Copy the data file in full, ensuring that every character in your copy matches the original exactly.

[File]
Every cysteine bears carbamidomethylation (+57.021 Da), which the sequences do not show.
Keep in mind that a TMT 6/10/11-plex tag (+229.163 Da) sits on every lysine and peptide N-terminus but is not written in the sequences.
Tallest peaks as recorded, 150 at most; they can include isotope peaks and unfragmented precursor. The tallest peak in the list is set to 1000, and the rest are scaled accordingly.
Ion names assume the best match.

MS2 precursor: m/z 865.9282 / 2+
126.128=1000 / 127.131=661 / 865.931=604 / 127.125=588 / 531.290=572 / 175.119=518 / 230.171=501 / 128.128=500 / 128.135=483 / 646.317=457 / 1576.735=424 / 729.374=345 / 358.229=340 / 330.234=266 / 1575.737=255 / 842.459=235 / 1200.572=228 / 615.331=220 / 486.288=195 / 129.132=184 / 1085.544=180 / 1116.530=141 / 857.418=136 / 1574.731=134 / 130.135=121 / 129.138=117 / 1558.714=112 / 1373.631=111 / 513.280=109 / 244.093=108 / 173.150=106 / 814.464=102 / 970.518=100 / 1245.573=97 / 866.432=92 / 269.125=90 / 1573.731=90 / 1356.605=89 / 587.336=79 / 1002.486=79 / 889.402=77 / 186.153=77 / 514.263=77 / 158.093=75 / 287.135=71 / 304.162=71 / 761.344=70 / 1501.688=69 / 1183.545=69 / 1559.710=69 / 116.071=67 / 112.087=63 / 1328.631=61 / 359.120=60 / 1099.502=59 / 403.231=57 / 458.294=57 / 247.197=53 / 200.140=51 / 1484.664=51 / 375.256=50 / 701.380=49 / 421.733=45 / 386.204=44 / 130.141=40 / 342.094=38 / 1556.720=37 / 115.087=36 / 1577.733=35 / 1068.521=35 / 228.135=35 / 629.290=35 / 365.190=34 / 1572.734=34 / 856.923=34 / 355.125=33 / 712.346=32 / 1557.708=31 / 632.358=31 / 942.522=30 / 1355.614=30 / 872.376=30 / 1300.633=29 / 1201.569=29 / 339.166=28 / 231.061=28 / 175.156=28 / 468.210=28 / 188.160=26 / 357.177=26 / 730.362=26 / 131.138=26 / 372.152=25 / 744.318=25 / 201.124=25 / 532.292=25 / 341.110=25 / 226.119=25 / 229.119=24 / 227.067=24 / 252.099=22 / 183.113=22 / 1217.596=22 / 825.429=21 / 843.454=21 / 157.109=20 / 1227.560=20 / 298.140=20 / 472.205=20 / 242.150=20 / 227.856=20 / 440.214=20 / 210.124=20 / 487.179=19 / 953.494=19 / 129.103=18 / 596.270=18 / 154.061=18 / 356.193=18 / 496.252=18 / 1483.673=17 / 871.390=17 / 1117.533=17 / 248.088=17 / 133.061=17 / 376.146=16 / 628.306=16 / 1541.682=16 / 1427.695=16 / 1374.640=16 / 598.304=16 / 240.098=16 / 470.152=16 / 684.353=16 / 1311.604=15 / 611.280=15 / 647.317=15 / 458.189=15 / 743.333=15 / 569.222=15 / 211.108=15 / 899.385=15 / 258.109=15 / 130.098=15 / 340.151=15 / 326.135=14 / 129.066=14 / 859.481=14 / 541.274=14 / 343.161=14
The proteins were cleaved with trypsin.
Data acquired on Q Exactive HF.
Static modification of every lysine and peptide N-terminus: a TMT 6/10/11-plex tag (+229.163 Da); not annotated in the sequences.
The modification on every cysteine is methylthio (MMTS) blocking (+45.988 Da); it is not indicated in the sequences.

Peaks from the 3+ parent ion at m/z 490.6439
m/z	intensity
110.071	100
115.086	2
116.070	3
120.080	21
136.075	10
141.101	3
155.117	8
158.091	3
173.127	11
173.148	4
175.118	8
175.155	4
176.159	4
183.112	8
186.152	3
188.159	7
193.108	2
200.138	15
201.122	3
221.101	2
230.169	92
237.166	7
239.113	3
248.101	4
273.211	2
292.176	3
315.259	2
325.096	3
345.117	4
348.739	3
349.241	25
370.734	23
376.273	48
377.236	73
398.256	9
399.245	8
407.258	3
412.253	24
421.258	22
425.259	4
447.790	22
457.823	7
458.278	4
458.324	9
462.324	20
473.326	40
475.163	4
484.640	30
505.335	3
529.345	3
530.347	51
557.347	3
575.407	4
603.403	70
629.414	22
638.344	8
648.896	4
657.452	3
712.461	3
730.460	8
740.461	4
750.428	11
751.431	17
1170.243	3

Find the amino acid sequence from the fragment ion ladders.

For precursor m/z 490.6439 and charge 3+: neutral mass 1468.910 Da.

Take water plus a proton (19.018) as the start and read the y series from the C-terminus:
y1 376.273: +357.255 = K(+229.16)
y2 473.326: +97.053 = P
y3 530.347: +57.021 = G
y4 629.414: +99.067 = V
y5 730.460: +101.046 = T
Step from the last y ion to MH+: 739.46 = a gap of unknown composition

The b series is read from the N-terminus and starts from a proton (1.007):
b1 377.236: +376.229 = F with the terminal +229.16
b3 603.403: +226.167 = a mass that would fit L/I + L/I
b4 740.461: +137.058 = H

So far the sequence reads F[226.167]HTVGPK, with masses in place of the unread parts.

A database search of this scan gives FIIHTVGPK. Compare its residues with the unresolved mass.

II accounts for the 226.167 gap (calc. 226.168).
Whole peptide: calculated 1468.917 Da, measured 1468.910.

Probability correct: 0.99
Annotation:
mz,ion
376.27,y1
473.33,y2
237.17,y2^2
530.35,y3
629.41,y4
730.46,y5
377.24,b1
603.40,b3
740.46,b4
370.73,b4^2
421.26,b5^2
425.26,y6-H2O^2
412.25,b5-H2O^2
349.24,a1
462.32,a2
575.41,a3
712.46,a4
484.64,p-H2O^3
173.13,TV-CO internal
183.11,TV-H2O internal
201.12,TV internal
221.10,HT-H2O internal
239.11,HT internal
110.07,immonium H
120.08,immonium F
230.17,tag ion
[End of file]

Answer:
Every cysteine bears carbamidomethylation (+57.021 Da), which the sequences do not show.
Keep in mind that a TMT 6/10/11-plex tag (+229.163 Da) sits on every lysine and peptide N-terminus but is not written in the sequences.
Tallest peaks as recorded, 150 at most; they can include isotope peaks and unfragmented precursor. The tallest peak in the list is set to 1000, and the rest are scaled accordingly.
Ion names assume the best match.

MS2 precursor: m/z 865.9282 / 2+
126.128=1000 / 127.131=661 / 865.931=604 / 127.125=588 / 531.290=572 / 175.119=518 / 230.171=501 / 128.128=500 / 128.135=483 / 646.317=457 / 1576.735=424 / 729.374=345 / 358.229=340 / 330.234=266 / 1575.737=255 / 842.459=235 / 1200.572=228 / 615.331=220 / 486.288=195 / 129.132=184 / 1085.544=180 / 1116.530=141 / 857.418=136 / 1574.731=134 / 130.135=121 / 129.138=117 / 1558.714=112 / 1373.631=111 / 513.280=109 / 244.093=108 / 173.150=106 / 814.464=102 / 970.518=100 / 1245.573=97 / 866.432=92 / 269.125=90 / 1573.731=90 / 1356.605=89 / 587.336=79 / 1002.486=79 / 889.402=77 / 186.153=77 / 514.263=77 / 158.093=75 / 287.135=71 / 304.162=71 / 761.344=70 / 1501.688=69 / 1183.545=69 / 1559.710=69 / 116.071=67 / 112.087=63 / 1328.631=61 / 359.120=60 / 1099.502=59 / 403.231=57 / 458.294=57 / 247.197=53 / 200.140=51 / 1484.664=51 / 375.256=50 / 701.380=49 / 421.733=45 / 386.204=44 / 130.141=40 / 342.094=38 / 1556.720=37 / 115.087=36 / 1577.733=35 / 1068.521=35 / 228.135=35 / 629.290=35 / 365.190=34 / 1572.734=34 / 856.923=34 / 355.125=33 / 712.346=32 / 1557.708=31 / 632.358=31 / 942.522=30 / 1355.614=30 / 872.376=30 / 1300.633=29 / 1201.569=29 / 339.166=28 / 231.061=28 / 175.156=28 / 468.210=28 / 188.160=26 / 357.177=26 / 730.362=26 / 131.138=26 / 372.152=25 / 744.318=25 / 201.124=25 / 532.292=25 / 341.110=25 / 226.119=25 / 229.119=24 / 227.067=24 / 252.099=22 / 183.113=22 / 1217.596=22 / 825.429=21 / 843.454=21 / 157.109=20 / 1227.560=20 / 298.140=20 / 472.205=20 / 242.150=20 / 227.856=20 / 440.214=20 / 210.124=20 / 487.179=19 / 953.494=19 / 129.103=18 / 596.270=18 / 154.061=18 / 356.193=18 / 496.252=18 / 1483.673=17 / 871.390=17 / 1117.533=17 / 248.088=17 / 133.061=17 / 376.146=16 / 628.306=16 / 1541.682=16 / 1427.695=16 / 1374.640=16 / 598.304=16 / 240.098=16 / 470.152=16 / 684.353=16 / 1311.604=15 / 611.280=15 / 647.317=15 / 458.189=15 / 743.333=15 / 569.222=15 / 211.108=15 / 899.385=15 / 258.109=15 / 130.098=15 / 340.151=15 / 326.135=14 / 129.066=14 / 859.481=14 / 541.274=14 / 343.161=14
The proteins were cleaved with trypsin.
Data acquired on Q Exactive HF.
Static modification of every lysine and peptide N-terminus: a TMT 6/10/11-plex tag (+229.163 Da); not annotated in the sequences.
The modification on every cysteine is methylthio (MMTS) blocking (+45.988 Da); it is not indicated in the sequences.

Peaks from the 3+ parent ion at m/z 490.6439
m/z	intensity
110.071	100
115.086	2
116.070	3
120.080	21
136.075	10
141.101	3
155.117	8
158.091	3
173.127	11
173.148	4
175.118	8
175.155	4
176.159	4
183.112	8
186.152	3
188.159	7
193.108	2
200.138	15
201.122	3
221.101	2
230.169	92
237.166	7
239.113	3
248.101	4
273.211	2
292.176	3
315.259	2
325.096	3
345.117	4
348.739	3
349.241	25
370.734	23
376.273	48
377.236	73
398.256	9
399.245	8
407.258	3
412.253	24
421.258	22
425.259	4
447.790	22
457.823	7
458.278	4
458.324	9
462.324	20
473.326	40
475.163	4
484.640	30
505.335	3
529.345	3
530.347	51
557.347	3
575.407	4
603.403	70
629.414	22
638.344	8
648.896	4
657.452	3
712.461	3
730.460	8
740.461	4
750.428	11
751.431	17
1170.243	3

Find the amino acid sequence from the fragment ion ladders.

For precursor m/z 490.6439 and charge 3+: neutral mass 1468.910 Da.

Take water plus a proton (19.018) as the start and read the y series from the C-terminus:
y1 376.273: +357.255 = K(+229.16)
y2 473.326: +97.053 = P
y3 530.347: +57.021 = G
y4 629.414: +99.067 = V
y5 730.460: +101.046 = T
Step from the last y ion to MH+: 739.46 = a gap of unknown composition

The b series is read from the N-terminus and starts from a proton (1.007):
b1 377.236: +376.229 = F with the terminal +229.16
b3 603.403: +226.167 = a mass that would fit L/I + L/I
b4 740.461: +137.058 = H

So far the sequence reads F[226.167]HTVGPK, with masses in place of the unread parts.

A database search of this scan gives FIIHTVGPK. Compare its residues with the unresolved mass.

II accounts for the 226.167 gap (calc. 226.168).
Whole peptide: calculated 1468.917 Da, measured 1468.910.

Probability correct: 0.99
Annotation:
mz,ion
376.27,y1
473.33,y2
237.17,y2^2
530.35,y3
629.41,y4
730.46,y5
377.24,b1
603.40,b3
740.46,b4
370.73,b4^2
421.26,b5^2
425.26,y6-H2O^2
412.25,b5-H2O^2
349.24,a1
462.32,a2
575.41,a3
712.46,a4
484.64,p-H2O^3
173.13,TV-CO internal
183.11,TV-H2O internal
201.12,TV internal
221.10,HT-H2O internal
239.11,HT internal
110.07,immonium H
120.08,immonium F
230.17,tag ion